First U.S. Airmail Booklet 

US #C10a – Spirit of St. Louis Booklet pane of 3.  Click image to order.

On May 26, 1928, the US issued its first-ever Airmail booklet – US #C10a.

Charles A. Lindbergh made history on May 20, 1927, when he embarked on the first solo non-stop flight across the Atlantic.  Completed in 33½ hours, the flight earned Lindbergh a number of honors, including a Legion of Honor from France and a Congressional Medal of Honor and a Distinguished Flying Cross from the United States.  He also became an instant celebrity.

Lindbergh’s rise to fame was so great that thousands of Americans wrote to Washington with requests for a commemorative stamp honoring his historic flight.  While the post office wouldn’t picture him, they did agree to honor him, creating the first US stamp that honored a living person.

Item #M9224 – Spirit of St. Louis Booklet Pane with free mount and album page. Click image to order.

That stamp, US #C10 was issued on June 18, 1927, less than a month after Lindberg’s famed flight.  More than 20 million stamps were issued and it was very popular with the public.

According to the third assistant postmaster’s announcement, there was an “enormous demand for airmail stamps in book form.”  So a year later, on May 26, 1928, the Post Office Department issued the same design in a booklet – the first US airmail booklet.  Only 145,560 booklets of six 10¢ Spirit of St. Louis airmail stamps were distributed to post offices nationwide.  The booklet carried an extra charge of 1¢ for its cover, which made the total cost of a booklet 61¢.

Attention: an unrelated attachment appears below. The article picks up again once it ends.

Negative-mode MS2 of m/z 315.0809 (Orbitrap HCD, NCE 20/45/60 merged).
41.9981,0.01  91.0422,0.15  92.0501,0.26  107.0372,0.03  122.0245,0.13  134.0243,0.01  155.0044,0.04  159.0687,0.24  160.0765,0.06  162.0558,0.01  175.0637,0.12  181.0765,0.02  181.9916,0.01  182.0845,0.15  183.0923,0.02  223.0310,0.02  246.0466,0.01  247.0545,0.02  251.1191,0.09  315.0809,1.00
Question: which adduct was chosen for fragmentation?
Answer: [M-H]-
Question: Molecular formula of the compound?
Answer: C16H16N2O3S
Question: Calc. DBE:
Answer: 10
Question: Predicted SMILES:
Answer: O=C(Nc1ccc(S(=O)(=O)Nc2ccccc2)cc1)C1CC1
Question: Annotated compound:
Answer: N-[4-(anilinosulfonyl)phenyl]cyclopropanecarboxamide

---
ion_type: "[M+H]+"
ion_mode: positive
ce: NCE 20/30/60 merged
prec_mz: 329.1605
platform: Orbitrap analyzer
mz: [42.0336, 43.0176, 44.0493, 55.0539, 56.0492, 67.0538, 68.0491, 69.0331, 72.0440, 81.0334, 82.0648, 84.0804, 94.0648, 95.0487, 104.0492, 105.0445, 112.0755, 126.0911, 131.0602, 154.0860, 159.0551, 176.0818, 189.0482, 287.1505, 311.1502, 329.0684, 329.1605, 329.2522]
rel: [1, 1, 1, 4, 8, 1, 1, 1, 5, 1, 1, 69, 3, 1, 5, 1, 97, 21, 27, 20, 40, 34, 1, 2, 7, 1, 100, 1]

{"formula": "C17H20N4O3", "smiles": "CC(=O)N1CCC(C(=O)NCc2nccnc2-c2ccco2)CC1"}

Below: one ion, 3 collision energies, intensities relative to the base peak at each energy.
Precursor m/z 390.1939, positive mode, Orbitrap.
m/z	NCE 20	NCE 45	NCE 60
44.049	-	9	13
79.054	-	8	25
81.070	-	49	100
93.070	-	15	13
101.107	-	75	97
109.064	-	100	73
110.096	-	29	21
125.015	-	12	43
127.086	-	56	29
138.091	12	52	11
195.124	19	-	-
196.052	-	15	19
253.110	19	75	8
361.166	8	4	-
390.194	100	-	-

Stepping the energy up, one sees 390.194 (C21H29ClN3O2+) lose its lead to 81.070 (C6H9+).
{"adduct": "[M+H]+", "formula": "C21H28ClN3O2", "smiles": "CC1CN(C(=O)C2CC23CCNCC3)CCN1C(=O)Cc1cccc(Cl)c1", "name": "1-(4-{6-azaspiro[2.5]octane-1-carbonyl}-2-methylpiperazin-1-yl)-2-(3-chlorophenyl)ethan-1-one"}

US #BKC1 – Complete Spirit of St. Louis booklet. Click image to order.

Unaware that the booklet pane differed from #C10, many stamp collectors overlooked the new format.  Two months after #C10a was issued, postal rates decreased and the 1927 10¢ airmail stamp became obsolete.

It would be 15 years before the post office would issue another airmail booklet – #C25a picturing a twin-motored transport plane.

Click here for more about Lindbergh and his historic flight.

Click here to see what else happened on This Day in History.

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  1. Lindbergh’s flight captivated the nation and the world by all accounts. The first European land he spotted was the Dingle Peninsula in Ireland and you can just imagine after his long flight the relief he must have felt.

    1. Obviously a pilot legend, as well as a tragic family story, he was also well known at the time as a racist and a backer of the American Nazi Party, which has left a big stain with many in history.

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